In the midst of a global pandemic, it’s hard to think of a policy that would improve people’s wellbeing more than universal social protection.
If people are to self-isolate to contain the virus, families need sickness and unemployment benefits to survive. If we’re to test, trace and treat people when they’re unwell, health care needs to cover everyone, everywhere. To shield the most vulnerable when jobs are lost or earnings plummet, a minimum level of social protection – a social protection floor – is vital.
As the impact of the pandemic continues to reverberate across the region, low income workers, young people and women are the most likely to be unemployed. Radically extending basic social protection coverage could stop them falling into poverty.
Today, only a handful of countries in our region have social protection systems with broad coverage. Over half the population has no social protection coverage whatsoever. Despite recent ad hoc measures to respond to the pandemic, more than a quarter of the population has no health coverage. Benefits for children, the unemployed, persons with a disability or, victims of an employment injury are the preserve of less than a third of the population. Maternity benefit coverage is only slightly higher. The vast majority of workers in the informal economy whose earnings declined by some 20 per cent in the first months of the crisis are uncovered and unprotected.
The uncomfortable truth is that underinvestment in social protection is chronic in many parts of Asia and the Pacific. The region’s public expenditure in this area, standing at an average of 7 per cent of GDP, is well below global average of 11 per cent. It is also less than in Latin America’s emerging economies and less than half the amount spent in Europe. In many countries in South Asia, South-East Asia and the Pacific, public expenditure on social protection is as low as 2 per cent of GDP, grossly insufficient to respond to the unexpected.
There is another way. For countries in the region the required investment of establishing basic social protection for all children, older persons and persons with disabilities is between 2 per cent and 6 per cent of GDP, as set out in our report The Protection We Want.
To some, this may sound expensive. However, the price tag is low considering the alternative.
Financing strategies should include prioritization and reallocation of existing public spending, but also a broadening of tax bases and the steady formalization of employment. Recent evidence from Japan, Mongolia, the Republic of Korea and Thailand demonstrates unequivocally how investments in social protection support GDP growth.
If money is key, so is a change of mindset. Many countries have long eschewed universal schemes in favour of targeted non-contributory benefits. And at a first glance, this seems fair. Does it not make sense to channel limited resources to the poorest in our communities? Many initiatives to expand non-contributory schemes have been shaped by this assumption. But in practice, it is extremely hard, and often costly, to correctly target those defined as poor by national poverty thresholds.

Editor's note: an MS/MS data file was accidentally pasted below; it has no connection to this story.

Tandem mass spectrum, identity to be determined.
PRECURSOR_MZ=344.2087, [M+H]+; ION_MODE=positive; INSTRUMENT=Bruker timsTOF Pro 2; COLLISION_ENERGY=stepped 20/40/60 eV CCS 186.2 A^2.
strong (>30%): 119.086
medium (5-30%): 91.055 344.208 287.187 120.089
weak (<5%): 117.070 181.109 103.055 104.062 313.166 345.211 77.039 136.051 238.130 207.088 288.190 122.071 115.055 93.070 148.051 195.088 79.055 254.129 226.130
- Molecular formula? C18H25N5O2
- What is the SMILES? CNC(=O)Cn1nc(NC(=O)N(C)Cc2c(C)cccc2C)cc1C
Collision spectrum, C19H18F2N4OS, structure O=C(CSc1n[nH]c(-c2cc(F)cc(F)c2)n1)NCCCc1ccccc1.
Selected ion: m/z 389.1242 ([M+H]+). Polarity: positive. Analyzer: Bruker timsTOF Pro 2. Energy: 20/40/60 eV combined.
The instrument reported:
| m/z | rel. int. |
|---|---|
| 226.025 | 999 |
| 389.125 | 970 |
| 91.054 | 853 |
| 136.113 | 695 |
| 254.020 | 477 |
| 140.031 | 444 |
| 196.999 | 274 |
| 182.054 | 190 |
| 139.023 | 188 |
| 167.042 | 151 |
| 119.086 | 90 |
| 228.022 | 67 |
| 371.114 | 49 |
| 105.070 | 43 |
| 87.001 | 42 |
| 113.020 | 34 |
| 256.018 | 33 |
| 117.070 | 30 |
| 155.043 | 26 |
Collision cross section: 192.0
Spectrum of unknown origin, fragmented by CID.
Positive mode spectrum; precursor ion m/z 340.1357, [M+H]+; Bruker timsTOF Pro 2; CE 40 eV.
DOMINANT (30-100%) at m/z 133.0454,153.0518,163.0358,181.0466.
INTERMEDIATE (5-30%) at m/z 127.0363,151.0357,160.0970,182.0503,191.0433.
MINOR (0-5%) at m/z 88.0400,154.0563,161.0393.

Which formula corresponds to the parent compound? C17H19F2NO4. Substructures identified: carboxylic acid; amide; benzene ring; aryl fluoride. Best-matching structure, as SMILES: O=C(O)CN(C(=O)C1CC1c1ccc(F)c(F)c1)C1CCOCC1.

While, well-intended, the result is inefficiency and unfairness. The region’s best performing poverty-targeted schemes exclude almost half those who need them the most. A significant proportion of benefits also goes to individuals and households who are not intended recipients. Administrative hurdles and obsolete data systems for identification and civil registration, as well as the absence of redress mechanisms compound difficulties in reaching the poorest households. 135 million children under five in our region are not counted by existing civil registration systems. If targeted schemes make sense in theory, in practice they deprive families, individuals and children of desperately needed relief.
Only universal social protection systems can deliver the necessary support. A pragmatic mix of schemes could ensure the protection of all. A minimum level of social protection should be provided for everyone regardless of prior income or employment, while additional protection should be extended through contributory schemes. Properly designed, these schemes support gender equality by better rewarding unpaid care work, particularly if complemented by subsidized child-care services. Non-contributory schemes can boost coverage quickly to all age groups, especially in low and middle-income countries.
The pandemic has proved wrong those who question the value of universal social protection, those who baulk at its cost and quibble its benefits. It has shown social protection to be essential to keep us safe, and led to hundreds of ad hoc measures and new schemes hurriedly rolled out. It has also demonstrated how much more effective well-established universal social protection schemes are to respond to a crisis than measures taken while one is unfolding. As governments from across the region meet this week at the United Nations Economic and Social Commission for Asia and Pacific’s Sixth Committee on Social Development, they have an opportunity to accelerate efforts to build universal social protection schemes in our region. They must be ambitious. That is the protection we want in Asia and the Pacific.